Will Catalogers Wage a Fight For Fairness?
Time for catalogers to stand up, says association head.
Big brick-and-mortar retailers like Walmart and Target have locations in every state and already pay taxes there, so they will cheer on the anticipated passage of the Marketplace Fairness Act by the United States Senate next week. Specialty catalog sellers and e-commerce sites, many of them small operations, feel that the administrative burden of paying state taxes could threaten their survival. While the National Retail Federation and the Retail Industry Leaders Association have been lobbying the issue for years on behalf of the big chains, catalogers have been unduly quiet on the issue. That changes next week with an emergency “fly-in” to get their message before key members of the House of Representatives who can derail the bill.
“The other side has been putting tens of millions of dollars behind the effort to pass this bill for years. But, to be perfectly frank, most catalog companies have just ignored this,” says Hamilton Davison, president and executive director of the American Catalog Mailers Association. “The tax provisions in this bill are not doable for SMBs. We in the catalog industry are going to ignore this at our own peril.”
Davison and his board took the occasion of the group's National Catalog Forum kicking off in Washington next Wednesday to recruit members to fly in a day early and express their displeasure over the bill to members of the House Judiciary and Oversight & Government Reform committees. While the bill contains provisions that state governments must simplify their tax codes for out-of-state collection, the ACMA's position is that the bill as written would tip the scales in the favor of the big retailers.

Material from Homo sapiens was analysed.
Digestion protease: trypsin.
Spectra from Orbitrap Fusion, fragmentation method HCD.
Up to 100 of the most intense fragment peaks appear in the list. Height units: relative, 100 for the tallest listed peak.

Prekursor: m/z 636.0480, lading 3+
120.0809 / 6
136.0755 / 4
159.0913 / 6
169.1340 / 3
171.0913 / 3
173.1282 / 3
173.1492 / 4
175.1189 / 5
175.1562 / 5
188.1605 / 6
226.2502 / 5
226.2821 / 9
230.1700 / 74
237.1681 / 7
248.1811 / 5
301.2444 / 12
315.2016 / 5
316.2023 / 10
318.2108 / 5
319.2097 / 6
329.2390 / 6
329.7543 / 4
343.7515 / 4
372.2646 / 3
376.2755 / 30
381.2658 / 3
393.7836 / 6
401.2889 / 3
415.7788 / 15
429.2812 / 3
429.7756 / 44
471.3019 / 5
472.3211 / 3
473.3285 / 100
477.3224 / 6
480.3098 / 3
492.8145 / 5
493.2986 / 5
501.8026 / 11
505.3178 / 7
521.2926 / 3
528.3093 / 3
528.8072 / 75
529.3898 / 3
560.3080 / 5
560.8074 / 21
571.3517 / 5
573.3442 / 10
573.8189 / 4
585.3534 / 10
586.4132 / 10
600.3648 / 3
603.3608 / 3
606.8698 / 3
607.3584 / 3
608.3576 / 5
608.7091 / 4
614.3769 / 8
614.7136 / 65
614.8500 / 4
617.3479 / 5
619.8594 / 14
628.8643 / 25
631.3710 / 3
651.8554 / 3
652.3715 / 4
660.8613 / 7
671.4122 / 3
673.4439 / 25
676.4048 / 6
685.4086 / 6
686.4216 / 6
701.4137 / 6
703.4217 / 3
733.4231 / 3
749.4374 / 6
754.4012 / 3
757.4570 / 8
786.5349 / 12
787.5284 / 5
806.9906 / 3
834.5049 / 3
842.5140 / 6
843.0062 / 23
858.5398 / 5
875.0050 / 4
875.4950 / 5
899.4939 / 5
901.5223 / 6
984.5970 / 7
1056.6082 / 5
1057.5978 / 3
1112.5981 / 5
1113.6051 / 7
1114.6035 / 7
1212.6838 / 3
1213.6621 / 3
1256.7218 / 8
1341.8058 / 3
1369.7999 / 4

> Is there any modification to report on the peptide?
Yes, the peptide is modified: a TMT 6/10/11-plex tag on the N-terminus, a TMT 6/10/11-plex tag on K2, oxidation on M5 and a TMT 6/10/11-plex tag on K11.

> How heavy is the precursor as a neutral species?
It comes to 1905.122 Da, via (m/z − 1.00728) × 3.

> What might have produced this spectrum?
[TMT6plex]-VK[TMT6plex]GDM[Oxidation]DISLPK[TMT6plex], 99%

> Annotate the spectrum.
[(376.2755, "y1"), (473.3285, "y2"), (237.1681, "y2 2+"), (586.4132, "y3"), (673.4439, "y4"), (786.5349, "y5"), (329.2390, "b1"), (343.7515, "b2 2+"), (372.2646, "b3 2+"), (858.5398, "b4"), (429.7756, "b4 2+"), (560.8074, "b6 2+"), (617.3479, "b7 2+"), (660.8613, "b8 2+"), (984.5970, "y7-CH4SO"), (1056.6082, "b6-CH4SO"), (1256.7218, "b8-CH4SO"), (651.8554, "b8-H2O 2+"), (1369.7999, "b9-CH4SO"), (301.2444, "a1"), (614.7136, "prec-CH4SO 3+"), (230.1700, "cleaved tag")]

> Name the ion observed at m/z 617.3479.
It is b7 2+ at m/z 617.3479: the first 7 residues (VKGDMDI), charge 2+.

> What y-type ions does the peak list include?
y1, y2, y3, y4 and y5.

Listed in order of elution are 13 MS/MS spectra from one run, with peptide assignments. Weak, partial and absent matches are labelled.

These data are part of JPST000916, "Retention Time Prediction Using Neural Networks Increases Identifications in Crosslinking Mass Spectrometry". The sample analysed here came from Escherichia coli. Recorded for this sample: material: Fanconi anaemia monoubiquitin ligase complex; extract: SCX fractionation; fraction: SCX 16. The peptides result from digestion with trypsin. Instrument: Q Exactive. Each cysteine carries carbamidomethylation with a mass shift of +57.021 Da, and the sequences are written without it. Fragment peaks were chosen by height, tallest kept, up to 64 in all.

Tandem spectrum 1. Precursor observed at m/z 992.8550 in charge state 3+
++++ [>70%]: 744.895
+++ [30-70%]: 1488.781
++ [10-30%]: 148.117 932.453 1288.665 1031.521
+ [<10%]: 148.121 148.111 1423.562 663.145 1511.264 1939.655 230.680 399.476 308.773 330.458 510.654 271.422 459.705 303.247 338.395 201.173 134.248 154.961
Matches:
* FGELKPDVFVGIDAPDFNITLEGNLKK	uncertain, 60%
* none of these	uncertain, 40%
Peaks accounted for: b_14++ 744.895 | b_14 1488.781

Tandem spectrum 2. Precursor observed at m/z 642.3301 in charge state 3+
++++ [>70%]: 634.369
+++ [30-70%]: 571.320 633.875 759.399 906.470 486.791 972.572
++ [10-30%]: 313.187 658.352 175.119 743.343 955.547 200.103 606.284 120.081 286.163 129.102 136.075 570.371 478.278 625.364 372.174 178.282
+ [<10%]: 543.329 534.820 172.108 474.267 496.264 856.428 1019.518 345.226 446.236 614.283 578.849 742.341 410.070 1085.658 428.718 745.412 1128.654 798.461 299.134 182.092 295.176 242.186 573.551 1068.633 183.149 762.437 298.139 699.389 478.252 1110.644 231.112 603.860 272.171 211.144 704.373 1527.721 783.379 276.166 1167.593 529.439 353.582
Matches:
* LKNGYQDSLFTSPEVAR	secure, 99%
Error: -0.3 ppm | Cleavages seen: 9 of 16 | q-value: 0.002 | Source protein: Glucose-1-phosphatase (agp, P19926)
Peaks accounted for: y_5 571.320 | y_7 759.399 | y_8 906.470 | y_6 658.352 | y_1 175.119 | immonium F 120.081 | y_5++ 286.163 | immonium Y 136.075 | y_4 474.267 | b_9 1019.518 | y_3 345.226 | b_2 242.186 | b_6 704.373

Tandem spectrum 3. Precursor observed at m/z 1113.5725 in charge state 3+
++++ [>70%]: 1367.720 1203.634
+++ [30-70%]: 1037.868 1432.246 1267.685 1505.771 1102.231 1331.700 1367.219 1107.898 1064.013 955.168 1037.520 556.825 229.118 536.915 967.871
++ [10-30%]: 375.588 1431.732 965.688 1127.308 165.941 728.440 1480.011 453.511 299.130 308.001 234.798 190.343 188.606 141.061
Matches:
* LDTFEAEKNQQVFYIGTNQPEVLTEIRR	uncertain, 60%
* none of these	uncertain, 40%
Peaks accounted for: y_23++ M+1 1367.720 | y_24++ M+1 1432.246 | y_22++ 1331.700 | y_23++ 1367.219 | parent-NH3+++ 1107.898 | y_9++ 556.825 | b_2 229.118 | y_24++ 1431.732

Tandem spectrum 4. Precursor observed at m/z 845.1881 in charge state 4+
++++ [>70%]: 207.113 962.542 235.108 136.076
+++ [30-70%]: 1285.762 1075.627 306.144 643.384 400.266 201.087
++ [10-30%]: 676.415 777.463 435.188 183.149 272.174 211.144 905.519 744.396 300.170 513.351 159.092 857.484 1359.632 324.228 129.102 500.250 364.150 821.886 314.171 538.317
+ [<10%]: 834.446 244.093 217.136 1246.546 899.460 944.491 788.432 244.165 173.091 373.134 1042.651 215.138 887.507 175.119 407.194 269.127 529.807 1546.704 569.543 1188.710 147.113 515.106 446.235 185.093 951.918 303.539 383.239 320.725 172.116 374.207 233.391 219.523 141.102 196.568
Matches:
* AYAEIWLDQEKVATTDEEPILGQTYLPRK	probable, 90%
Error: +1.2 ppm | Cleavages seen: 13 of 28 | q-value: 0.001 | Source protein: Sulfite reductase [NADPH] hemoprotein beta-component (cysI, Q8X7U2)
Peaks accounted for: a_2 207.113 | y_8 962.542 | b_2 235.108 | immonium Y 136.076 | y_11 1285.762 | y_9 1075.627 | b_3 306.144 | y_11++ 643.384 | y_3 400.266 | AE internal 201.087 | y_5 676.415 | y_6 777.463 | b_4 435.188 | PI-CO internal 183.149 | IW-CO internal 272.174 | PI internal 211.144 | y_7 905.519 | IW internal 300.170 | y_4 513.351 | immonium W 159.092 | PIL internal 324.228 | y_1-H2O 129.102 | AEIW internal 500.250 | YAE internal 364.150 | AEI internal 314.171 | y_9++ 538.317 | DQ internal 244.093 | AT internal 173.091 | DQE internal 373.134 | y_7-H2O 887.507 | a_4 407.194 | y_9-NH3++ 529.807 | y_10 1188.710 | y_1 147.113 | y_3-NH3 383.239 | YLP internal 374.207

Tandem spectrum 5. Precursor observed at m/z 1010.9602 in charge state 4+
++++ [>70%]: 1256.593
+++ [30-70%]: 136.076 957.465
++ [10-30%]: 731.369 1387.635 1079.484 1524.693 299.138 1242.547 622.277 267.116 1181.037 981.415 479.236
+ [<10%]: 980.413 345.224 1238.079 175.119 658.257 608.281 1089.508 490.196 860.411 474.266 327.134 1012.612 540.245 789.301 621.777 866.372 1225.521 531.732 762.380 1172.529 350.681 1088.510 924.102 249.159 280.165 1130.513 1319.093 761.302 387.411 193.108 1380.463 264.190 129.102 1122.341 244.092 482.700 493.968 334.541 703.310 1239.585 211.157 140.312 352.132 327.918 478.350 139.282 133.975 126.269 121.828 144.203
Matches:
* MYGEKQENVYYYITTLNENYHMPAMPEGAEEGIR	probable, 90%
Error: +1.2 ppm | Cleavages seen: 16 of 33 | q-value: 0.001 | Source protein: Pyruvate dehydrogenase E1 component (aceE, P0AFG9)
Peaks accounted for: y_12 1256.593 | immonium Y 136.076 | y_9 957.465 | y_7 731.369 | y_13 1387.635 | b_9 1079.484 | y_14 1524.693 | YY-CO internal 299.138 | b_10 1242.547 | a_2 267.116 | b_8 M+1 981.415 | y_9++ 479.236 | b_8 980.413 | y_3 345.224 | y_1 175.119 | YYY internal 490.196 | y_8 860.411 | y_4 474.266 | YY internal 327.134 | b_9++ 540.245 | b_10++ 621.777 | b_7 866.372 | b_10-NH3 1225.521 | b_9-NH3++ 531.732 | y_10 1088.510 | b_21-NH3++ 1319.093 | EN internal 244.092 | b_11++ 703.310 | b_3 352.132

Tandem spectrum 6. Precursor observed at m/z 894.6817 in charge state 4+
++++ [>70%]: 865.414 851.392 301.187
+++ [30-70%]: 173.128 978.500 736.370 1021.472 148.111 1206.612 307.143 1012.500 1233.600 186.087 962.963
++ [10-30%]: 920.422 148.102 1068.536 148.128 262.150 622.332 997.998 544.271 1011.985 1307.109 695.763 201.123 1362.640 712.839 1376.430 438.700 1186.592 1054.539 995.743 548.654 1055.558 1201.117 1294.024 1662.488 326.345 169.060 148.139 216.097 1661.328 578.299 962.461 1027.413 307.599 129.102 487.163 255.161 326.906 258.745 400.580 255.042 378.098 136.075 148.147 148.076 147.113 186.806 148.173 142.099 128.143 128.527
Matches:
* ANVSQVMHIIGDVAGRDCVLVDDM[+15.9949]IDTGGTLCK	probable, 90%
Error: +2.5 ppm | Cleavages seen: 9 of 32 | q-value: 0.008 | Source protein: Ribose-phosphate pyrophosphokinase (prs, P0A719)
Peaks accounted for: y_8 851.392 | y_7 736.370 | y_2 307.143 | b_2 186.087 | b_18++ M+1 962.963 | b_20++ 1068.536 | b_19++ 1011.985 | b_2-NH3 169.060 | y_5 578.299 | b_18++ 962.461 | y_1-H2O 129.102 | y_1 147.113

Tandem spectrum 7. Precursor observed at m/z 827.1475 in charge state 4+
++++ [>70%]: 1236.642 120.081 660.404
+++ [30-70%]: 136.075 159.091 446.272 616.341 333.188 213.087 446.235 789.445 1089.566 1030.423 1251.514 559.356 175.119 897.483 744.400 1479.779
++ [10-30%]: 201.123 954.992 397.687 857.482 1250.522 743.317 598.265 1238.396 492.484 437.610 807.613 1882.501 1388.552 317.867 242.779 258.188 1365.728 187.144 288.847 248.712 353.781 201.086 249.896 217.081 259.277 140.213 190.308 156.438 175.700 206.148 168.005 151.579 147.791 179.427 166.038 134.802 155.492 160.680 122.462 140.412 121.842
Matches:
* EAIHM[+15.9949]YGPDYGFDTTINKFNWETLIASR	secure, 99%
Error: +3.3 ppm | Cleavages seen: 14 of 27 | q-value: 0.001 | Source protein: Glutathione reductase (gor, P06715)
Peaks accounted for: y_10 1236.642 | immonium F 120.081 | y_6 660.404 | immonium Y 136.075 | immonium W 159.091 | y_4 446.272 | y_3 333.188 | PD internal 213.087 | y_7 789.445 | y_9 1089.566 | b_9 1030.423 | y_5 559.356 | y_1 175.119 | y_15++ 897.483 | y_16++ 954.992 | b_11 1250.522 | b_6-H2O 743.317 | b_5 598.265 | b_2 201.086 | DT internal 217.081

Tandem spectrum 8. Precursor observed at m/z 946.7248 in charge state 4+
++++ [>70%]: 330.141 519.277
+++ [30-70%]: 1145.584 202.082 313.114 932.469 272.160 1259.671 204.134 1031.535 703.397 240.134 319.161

“If you are a retailer doing business in a state, you have an address there, you are a citizen. If you have a problem, you can ask for redress in a local court,” Davison explains. “But if you are cataloger that is out of state and you have an unfair tax judgment, you have to ask the state tax commissioner to overturn it. How likely is that? This is taxation without representation.”
Davison also decries the lack of education about the bill provided to consumers, few of whom are in favor of paying more for the merchandise they buy. But beyond that, he feels this bill discriminates against certain consumer segments, such as rural residents and mature Americans who are not regular website shoppers. “You have catalogers who do 30% of their business with people who send checks and order forms in the mail,” he says. “It's going to be very difficult for these companies to do all the accounting.”
Members of Congress could also use some education on the bill, Davison maintains. “Nineteen of the top 20 internet sellers are already collecting taxes in 46 states. Passing this bill will generate less than one-half of one percent in tax revenue to the states,” he says. “Sadly, the rush to vote on this means not all Senators are fully cognizant of the impact of what they are voting into law.”
Davison says there is still time for catalogers to join Tuesday's invasion of the House. Arrangements for the fly-in were hastily made this week and more than 20 were signed up at presstime. Majority Leader Harry Reid (D-NV) announced that he expects a vote on the bill in the Senate by Monday afternoon.